Peace has returned to Burundi – but the process of recovery is slow
A big smile at the children’s village! (photo: T. Schytz Larsen)
Burundi’s capital city of Bujumbura has a population of over 800,000. Located on the shores of Lake Tanganyika, it is home to the country’s main port, where coffee, tea and cotton are exported. During Burundi’s civil war, Bujumbura was often the scene of ethnic clashes between the majority Hutu rebels and the ruling Tutsi minority. Although Burundi’s twelve-year civil war ended for good in 2009 and the country is now returning to a peaceful state, it still has its share of social problems to deal with. In 2010, after a difficult electoral period, there was an escalation of political killings and violence that reached its height in mid-2011. Essentially, this means that the youngest generation of Burundians are growing up in an environment that continues to be fraught with insecurity and violence.
In the United Nations Human Development Index, which ranks countries according to factors including health, education, and income, Burundi comes 185th out of 187 countries, making it one of the three least-developed countries in the world – and one of the hardest countries for a child to be growing up in.
In Bujumbura, thousands of children live on the streets with no one looking after them and without protection. These children are incredibly vulnerable to violence and sexual exploitation. In addition, many of them resort to taking drugs to numb the hunger pangs and the difficulties they face each day. The prevalence of HIV/AIDS amongst homeless children and adults is also very high.
Despite recent progress regarding access to anti-retroviral treatment, only around 57 per cent of affected women receive treatment. When it comes to preventing mother-to-child transmission, the number is even lower: only eleven per cent of HIV-positive pregnant women receive treatment. Education on preventing HIV infection is severely lacking. Many religious leaders in Burundi oppose condom use for fear that it will promote debauchery. Condom use amongst high-risk groups such as sex workers is only around 25 per cent.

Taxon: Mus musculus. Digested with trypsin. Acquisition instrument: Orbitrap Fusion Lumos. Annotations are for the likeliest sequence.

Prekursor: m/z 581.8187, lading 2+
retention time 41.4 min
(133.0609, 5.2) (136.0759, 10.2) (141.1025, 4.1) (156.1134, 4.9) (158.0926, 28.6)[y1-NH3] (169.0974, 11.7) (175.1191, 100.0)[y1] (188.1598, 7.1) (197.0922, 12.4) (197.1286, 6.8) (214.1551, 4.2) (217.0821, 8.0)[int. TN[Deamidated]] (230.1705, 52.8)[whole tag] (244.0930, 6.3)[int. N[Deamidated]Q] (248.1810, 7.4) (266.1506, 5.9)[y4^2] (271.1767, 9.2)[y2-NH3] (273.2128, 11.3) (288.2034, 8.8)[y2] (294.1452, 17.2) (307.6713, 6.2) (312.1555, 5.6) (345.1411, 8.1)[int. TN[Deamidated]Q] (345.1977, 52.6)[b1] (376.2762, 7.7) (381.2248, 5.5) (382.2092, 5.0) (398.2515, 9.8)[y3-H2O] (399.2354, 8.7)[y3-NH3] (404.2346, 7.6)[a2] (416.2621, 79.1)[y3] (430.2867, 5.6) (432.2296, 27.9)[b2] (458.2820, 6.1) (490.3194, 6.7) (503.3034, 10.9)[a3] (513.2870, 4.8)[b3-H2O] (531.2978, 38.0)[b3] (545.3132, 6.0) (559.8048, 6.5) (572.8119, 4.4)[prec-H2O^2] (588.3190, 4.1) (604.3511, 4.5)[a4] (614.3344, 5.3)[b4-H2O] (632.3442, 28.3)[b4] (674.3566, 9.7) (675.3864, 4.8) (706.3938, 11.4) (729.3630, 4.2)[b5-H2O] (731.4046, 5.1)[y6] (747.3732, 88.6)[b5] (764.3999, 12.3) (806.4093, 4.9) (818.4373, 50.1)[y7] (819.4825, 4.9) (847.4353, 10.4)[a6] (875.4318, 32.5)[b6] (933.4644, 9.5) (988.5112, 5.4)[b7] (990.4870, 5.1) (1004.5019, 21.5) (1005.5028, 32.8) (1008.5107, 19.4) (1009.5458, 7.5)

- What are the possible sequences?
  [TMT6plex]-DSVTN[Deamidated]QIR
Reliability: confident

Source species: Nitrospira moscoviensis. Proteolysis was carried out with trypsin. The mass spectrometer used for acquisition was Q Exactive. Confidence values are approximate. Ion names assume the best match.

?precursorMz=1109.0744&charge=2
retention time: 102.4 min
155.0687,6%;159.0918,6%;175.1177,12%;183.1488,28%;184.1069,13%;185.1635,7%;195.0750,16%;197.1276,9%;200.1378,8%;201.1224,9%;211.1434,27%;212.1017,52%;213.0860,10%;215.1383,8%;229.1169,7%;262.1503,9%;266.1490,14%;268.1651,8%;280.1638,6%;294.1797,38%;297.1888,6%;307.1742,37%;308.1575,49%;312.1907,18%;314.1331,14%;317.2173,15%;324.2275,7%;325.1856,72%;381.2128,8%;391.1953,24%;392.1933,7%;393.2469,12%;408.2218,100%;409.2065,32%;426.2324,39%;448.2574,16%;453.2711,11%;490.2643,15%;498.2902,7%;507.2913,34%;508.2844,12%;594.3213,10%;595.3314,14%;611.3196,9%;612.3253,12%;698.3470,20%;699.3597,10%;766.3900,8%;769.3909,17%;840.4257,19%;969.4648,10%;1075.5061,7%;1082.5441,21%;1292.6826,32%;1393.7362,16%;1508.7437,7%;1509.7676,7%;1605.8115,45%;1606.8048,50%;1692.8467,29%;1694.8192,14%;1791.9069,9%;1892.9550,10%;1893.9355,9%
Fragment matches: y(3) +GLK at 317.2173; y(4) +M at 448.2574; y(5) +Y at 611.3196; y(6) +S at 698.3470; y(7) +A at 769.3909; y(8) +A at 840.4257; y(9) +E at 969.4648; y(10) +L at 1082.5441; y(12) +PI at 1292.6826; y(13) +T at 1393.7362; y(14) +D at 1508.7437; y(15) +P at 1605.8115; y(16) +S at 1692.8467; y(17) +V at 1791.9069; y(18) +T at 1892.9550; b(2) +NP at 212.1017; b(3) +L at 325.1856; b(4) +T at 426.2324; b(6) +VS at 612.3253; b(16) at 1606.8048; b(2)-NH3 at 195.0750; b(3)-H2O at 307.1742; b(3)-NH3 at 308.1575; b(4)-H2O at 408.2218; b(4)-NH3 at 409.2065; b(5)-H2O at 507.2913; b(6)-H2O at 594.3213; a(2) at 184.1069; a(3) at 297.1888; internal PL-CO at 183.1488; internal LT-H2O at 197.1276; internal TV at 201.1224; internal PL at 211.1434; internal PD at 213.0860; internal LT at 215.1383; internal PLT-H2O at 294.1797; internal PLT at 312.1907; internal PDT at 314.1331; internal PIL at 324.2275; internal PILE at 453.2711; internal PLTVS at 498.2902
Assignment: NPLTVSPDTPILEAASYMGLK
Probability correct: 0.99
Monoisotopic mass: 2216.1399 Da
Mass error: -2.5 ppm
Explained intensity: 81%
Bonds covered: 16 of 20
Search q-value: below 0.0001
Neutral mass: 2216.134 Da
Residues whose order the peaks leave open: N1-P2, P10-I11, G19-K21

An urgent need to support families
SOS Children’s Villages began its work in Bujumbura in 1985, making it the second children’s village in Burundi. The extremely high number of children who were suffering from poverty and were scarred by the ethnic conflict led us to cooperate with local authorities and take action.
As of 2004, we have expanded our efforts to reach out to vulnerable families in the capital city through the SOS Family Strengthening Programme. We reach out to the local community, ensuring that children have access to essential educational, nutritional and health services, and we support parents in protecting and caring for their children, for example by offering guidance on income-generating skills and parenting practices. We provide counselling and psychological support to both children and their caregivers, and we assist families affected by HIV/AIDS.
The SOS Medical Centre attends to around 22,000 patients a year, providing basic health care and treatment, operations, check-ups and preventive measures to members of the local community who may not otherwise be able to afford these services.
What we do in Bujumbura
A baby being weighed at the medical centre (photo: C. F. Ngo Biyack)
For children from the region who are no longer able to live with their parents, 13 SOS families can provide a loving home for up to 130 children. In each family, the children live with their brothers and sisters, affectionately cared for by their SOS mother.
Around 150 children from both the children’s village and the neighbourhood attend the SOS Kindergarten, ensuring that children from SOS families make friends and are integrated into the local community from a young age. The SOS Hermann Gmeiner primary and secondary schools in Bujumbura are attended by over 1,000 pupils, making it a valuable educational institution in the region.
When young people who grew up in one of the SOS families feel ready to move out of the home in order to study or receive training, the SOS Youth Programme continues to support them as they make the transition into independent adulthood. The young adults live together, supervised and guided by a qualified SOS counsellor.